Tradition or Truth

‘…you nullify the word of God by your tradition that you have handed down.’ Mark 7:13[/su_note]

I bailed out of the church when I was thirteen years old because I saw only tradition, rite and ritual, and not Jesus. 

Now, five decades later, I am hopelessly committed to the church because I see it as the household of God, as the family of Jesus Christ, and not as a temple to tradition.

Jesus was patient most of the time and compassionate all of the time, but one group of people really angered him – the religious people. He told them that they were hypocrites, white-washed tombs, and that there traditions nullified the word of God.  He saw the Pharisees as standing between the people and God, as offering not life but religion. Would he say the same to the religious people of our day? I believe he would.

I have no criticism of the church. The church, the Body of Christ, in all its local expressions is a wonderful and precious thing. I just can’t stand the religiosity that creeps into her thinking and practices. Things like the special classes of ‘priests’ who wear archaic costumes and sit on special chairs in a church service. Muttered formula prayers in Elizabethan English, or Latin seem so unreal and religious. Sometimes, even the Lords Table becomes an altar of sacrifice rather than the place of communion.

Hair-coverings for women; three ‘praise’ songs followed by three ‘worship’ songs; “give the Lord and applause offering” as the preacher bounds onto the stage. These too are religious traditions.

If you are a church leader then you can influence these things. If you are not you can still abstain, pray, and speak when the time is right. Anything that seeks to express the truth that Jesus embodied brings life. All that expresses religious tradition might bring nostalgia but will not impart life-changing truth.

How much of your church practice is religious? In the next post, I want to ask about your personal spiritual practices.

Picture of Christopher Peppler

Christopher Peppler



2 thoughts on “Tradition or Truth”

  1. Hi Chris

    I agree 100%. Although I would like to add that we must not confuse tradition with dead religion. Jesus only spoke against the tradition that countered the Word of God and made it powerless in the lives of people. However, the New Testament is not against tradition in a general sense – all communities and families need tradition to bond them together. The Lord’s Table is in a sense a tradition passed on from generation to generation. Paul continually encouraged churches to continue in the traditions that he had established. Certain traditions – when they become bonding points for community life – and affirm the workings of the Spirit in that community – are very healthy.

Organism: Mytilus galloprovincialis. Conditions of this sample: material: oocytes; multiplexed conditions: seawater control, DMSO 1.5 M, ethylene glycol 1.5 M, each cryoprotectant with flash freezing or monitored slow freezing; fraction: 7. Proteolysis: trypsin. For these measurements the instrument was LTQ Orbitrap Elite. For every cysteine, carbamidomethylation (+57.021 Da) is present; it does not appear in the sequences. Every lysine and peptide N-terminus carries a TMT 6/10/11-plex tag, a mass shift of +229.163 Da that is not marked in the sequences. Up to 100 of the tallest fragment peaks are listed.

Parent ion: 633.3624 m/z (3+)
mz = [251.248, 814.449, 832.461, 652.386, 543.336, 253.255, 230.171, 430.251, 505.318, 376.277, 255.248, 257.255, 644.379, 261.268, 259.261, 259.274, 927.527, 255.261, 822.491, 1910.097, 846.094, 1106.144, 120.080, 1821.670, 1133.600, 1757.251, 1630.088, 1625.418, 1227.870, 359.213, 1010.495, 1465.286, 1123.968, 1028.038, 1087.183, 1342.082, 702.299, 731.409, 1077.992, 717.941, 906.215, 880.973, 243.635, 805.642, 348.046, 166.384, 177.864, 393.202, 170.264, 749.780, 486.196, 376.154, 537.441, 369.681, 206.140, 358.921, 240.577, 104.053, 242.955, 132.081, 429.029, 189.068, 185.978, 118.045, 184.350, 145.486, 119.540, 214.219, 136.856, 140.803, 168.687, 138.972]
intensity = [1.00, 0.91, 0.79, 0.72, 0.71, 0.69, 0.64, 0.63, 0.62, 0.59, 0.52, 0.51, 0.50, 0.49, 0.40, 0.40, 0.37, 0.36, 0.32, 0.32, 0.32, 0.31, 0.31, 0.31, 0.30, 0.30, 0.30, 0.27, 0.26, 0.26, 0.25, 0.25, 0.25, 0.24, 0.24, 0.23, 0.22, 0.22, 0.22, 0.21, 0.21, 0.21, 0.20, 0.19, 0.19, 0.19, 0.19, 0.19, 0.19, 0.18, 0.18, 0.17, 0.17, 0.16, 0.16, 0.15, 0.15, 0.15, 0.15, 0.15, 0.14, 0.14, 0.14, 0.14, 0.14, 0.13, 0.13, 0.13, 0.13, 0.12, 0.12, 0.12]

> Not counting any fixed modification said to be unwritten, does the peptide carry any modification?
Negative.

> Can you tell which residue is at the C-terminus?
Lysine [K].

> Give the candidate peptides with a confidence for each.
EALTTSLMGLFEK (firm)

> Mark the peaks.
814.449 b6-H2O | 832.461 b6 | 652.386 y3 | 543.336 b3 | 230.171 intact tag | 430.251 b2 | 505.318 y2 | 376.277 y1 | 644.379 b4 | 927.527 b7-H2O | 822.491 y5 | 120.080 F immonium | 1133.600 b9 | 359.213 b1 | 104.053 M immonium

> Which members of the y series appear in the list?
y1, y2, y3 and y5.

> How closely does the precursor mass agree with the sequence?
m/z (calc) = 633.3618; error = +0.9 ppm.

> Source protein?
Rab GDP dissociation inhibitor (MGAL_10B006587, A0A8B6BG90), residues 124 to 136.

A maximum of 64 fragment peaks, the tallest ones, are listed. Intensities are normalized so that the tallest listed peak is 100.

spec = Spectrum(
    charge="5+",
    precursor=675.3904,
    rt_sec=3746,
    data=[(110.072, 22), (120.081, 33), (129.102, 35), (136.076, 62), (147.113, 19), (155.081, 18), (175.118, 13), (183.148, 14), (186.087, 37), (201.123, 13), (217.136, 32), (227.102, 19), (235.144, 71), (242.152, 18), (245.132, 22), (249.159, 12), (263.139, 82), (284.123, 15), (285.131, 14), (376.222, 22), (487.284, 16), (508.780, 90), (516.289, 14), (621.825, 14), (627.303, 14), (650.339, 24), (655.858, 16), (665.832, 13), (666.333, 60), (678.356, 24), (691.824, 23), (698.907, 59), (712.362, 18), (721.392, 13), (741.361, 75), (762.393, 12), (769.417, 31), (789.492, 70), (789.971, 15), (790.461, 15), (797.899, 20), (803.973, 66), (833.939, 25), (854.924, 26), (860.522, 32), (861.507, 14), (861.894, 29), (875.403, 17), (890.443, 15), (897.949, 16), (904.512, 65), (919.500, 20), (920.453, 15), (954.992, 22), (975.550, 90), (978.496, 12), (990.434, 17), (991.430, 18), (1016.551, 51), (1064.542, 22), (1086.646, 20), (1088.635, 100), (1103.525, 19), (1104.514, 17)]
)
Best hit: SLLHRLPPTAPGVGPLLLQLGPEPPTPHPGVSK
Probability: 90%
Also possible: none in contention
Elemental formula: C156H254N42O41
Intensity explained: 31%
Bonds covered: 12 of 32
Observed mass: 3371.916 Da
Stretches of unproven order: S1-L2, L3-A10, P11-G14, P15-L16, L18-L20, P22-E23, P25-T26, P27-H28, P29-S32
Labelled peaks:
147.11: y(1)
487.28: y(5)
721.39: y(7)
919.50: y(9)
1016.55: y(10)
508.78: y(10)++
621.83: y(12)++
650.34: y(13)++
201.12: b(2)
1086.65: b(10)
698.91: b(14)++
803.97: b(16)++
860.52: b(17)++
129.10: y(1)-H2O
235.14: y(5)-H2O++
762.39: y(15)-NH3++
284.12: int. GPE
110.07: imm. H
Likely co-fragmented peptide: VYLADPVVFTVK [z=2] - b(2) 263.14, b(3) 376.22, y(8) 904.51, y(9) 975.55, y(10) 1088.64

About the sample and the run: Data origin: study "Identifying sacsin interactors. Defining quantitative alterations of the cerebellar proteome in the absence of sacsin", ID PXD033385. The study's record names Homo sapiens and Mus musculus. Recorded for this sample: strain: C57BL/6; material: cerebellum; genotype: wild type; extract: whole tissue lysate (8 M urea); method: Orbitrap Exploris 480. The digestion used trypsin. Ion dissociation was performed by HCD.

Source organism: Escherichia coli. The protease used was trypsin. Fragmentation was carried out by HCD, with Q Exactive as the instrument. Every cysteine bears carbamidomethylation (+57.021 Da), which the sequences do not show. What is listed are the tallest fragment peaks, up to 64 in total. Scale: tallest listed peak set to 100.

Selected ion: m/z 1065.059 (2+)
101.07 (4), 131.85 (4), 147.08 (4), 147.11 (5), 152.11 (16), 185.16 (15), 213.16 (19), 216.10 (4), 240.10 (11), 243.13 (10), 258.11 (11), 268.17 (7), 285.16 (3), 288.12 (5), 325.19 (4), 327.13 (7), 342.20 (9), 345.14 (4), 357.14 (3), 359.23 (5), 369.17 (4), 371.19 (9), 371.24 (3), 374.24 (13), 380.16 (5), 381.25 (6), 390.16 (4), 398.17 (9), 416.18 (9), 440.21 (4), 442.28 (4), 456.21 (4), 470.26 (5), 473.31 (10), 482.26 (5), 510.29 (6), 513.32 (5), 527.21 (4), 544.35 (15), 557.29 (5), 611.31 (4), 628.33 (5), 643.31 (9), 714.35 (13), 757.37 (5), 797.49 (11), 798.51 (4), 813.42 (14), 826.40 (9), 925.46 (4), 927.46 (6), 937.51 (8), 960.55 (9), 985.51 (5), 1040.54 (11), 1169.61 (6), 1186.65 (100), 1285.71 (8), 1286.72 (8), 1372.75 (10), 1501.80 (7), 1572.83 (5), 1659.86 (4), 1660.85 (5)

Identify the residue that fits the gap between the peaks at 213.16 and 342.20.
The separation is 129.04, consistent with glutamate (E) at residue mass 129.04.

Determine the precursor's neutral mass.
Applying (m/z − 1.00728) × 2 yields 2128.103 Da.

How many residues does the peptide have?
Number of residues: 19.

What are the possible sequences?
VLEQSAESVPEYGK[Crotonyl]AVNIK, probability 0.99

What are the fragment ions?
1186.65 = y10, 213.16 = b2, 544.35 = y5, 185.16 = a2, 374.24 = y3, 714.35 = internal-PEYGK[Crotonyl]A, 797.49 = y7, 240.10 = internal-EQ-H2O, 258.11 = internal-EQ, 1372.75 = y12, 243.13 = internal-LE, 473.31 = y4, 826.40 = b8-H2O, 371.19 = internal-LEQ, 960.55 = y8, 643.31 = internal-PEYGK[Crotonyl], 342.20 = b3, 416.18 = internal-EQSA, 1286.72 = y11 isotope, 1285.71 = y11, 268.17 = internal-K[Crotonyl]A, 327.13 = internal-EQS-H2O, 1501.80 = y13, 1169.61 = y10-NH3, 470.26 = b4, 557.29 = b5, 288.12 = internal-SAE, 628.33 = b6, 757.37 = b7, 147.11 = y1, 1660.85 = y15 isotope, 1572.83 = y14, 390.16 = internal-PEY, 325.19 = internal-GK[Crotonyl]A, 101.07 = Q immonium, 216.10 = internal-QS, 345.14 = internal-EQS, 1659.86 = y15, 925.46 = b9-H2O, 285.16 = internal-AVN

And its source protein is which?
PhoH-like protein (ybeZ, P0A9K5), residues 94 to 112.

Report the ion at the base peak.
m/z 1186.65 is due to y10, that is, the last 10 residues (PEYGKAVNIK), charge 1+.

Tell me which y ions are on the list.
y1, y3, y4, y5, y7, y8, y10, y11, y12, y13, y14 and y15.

Keep inspiring us . . .



  2. @David

    Hi, I agree with you. It’s quite heartwarming to see people participating in traditions that enhance a sense of community among its members- whether they be familial or institutional. Sad how quickly those can be twisted in the body of believers though…traditions can quickly serve as placeholders for meaningful relationships.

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About Me

My name is Christopher Peppler and I was born in Cape Town, South Africa in 1947. While working in the financial sector I achieved a number of business qualifications from the Institute of Bankers, Damelin Management School, and The University of the Witwatersrand Business School. After over 20 years as a banker, I followed God’s calling and joined the ministry full time. After becoming a pastor of what is now a quite considerable church, I  earned an undergraduate theological qualification from the Baptist Theological College of Southern Africa and post-graduate degrees from two United States institutions. I was also awarded the Doctor of Theology in Systematic Theology from the University of Zululand in 2000.

Four years before that I established the South African Theological Seminary (SATS), which today is represented in over 70 countries and has more than 2 500 active students enrolled with it. I presently play an role supervising Masters and Doctoral students.

I am a passionate champion of the Christocentric or Christ-centred Principle, an approach to biblical interpretation and theological construction that emphasises the centrality of Jesus

I have been happily married to Patricia since the age of 20, have two children, Lance and Karen, a daughter-in-law Tracey, and granddaughters Jessica and Kirsten. I have now retired from both church and seminary leadership and devote my time to writing, discipling, and the classical guitar.

If you would like to read my testimony to Jesus then click HERE.